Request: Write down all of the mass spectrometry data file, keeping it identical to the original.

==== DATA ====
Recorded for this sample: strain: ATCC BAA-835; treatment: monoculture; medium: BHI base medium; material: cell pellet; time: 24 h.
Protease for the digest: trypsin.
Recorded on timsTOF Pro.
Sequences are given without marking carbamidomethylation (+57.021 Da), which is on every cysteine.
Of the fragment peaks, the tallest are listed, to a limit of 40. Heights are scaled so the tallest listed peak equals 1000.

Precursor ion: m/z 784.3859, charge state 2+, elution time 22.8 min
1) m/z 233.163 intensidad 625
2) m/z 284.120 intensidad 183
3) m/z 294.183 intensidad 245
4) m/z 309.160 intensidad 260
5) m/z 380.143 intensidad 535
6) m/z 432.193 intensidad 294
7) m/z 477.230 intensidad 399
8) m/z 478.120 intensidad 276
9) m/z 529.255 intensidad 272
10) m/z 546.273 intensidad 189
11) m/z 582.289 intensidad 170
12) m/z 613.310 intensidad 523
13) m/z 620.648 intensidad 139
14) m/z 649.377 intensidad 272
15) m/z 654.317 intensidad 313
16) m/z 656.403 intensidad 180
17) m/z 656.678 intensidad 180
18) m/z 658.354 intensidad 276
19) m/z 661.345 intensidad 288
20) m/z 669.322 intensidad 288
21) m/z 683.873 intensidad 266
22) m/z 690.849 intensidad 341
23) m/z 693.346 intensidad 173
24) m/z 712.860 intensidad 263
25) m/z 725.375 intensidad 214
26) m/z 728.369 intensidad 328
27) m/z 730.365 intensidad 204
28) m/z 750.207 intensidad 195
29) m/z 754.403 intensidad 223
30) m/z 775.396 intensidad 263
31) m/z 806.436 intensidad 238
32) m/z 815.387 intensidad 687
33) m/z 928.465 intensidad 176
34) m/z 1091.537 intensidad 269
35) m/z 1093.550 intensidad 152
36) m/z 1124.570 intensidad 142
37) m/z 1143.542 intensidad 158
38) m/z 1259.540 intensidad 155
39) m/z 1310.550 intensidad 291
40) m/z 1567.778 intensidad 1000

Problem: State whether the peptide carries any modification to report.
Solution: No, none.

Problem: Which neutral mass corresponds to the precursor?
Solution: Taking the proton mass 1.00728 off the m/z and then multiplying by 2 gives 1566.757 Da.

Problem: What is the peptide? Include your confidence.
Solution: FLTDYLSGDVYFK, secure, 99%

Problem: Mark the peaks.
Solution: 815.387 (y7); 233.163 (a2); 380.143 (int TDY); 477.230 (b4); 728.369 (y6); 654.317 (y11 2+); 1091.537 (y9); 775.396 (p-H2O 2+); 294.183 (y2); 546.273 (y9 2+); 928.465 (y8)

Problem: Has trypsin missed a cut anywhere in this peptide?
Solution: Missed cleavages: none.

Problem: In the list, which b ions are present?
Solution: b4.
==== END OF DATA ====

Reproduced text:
Recorded for this sample: strain: ATCC BAA-835; treatment: monoculture; medium: BHI base medium; material: cell pellet; time: 24 h.
Protease for the digest: trypsin.
Recorded on timsTOF Pro.
Sequences are given without marking carbamidomethylation (+57.021 Da), which is on every cysteine.
Of the fragment peaks, the tallest are listed, to a limit of 40. Heights are scaled so the tallest listed peak equals 1000.

Precursor ion: m/z 784.3859, charge state 2+, elution time 22.8 min
1) m/z 233.163 intensidad 625
2) m/z 284.120 intensidad 183
3) m/z 294.183 intensidad 245
4) m/z 309.160 intensidad 260
5) m/z 380.143 intensidad 535
6) m/z 432.193 intensidad 294
7) m/z 477.230 intensidad 399
8) m/z 478.120 intensidad 276
9) m/z 529.255 intensidad 272
10) m/z 546.273 intensidad 189
11) m/z 582.289 intensidad 170
12) m/z 613.310 intensidad 523
13) m/z 620.648 intensidad 139
14) m/z 649.377 intensidad 272
15) m/z 654.317 intensidad 313
16) m/z 656.403 intensidad 180
17) m/z 656.678 intensidad 180
18) m/z 658.354 intensidad 276
19) m/z 661.345 intensidad 288
20) m/z 669.322 intensidad 288
21) m/z 683.873 intensidad 266
22) m/z 690.849 intensidad 341
23) m/z 693.346 intensidad 173
24) m/z 712.860 intensidad 263
25) m/z 725.375 intensidad 214
26) m/z 728.369 intensidad 328
27) m/z 730.365 intensidad 204
28) m/z 750.207 intensidad 195
29) m/z 754.403 intensidad 223
30) m/z 775.396 intensidad 263
31) m/z 806.436 intensidad 238
32) m/z 815.387 intensidad 687
33) m/z 928.465 intensidad 176
34) m/z 1091.537 intensidad 269
35) m/z 1093.550 intensidad 152
36) m/z 1124.570 intensidad 142
37) m/z 1143.542 intensidad 158
38) m/z 1259.540 intensidad 155
39) m/z 1310.550 intensidad 291
40) m/z 1567.778 intensidad 1000

Problem: State whether the peptide carries any modification to report.
Solution: No, none.

Problem: Which neutral mass corresponds to the precursor?
Solution: Taking the proton mass 1.00728 off the m/z and then multiplying by 2 gives 1566.757 Da.

Problem: What is the peptide? Include your confidence.
Solution: FLTDYLSGDVYFK, secure, 99%

Problem: Mark the peaks.
Solution: 815.387 (y7); 233.163 (a2); 380.143 (int TDY); 477.230 (b4); 728.369 (y6); 654.317 (y11 2+); 1091.537 (y9); 775.396 (p-H2O 2+); 294.183 (y2); 546.273 (y9 2+); 928.465 (y8)

Problem: Has trypsin missed a cut anywhere in this peptide?
Solution: Missed cleavages: none.

Problem: In the list, which b ions are present?
Solution: b4.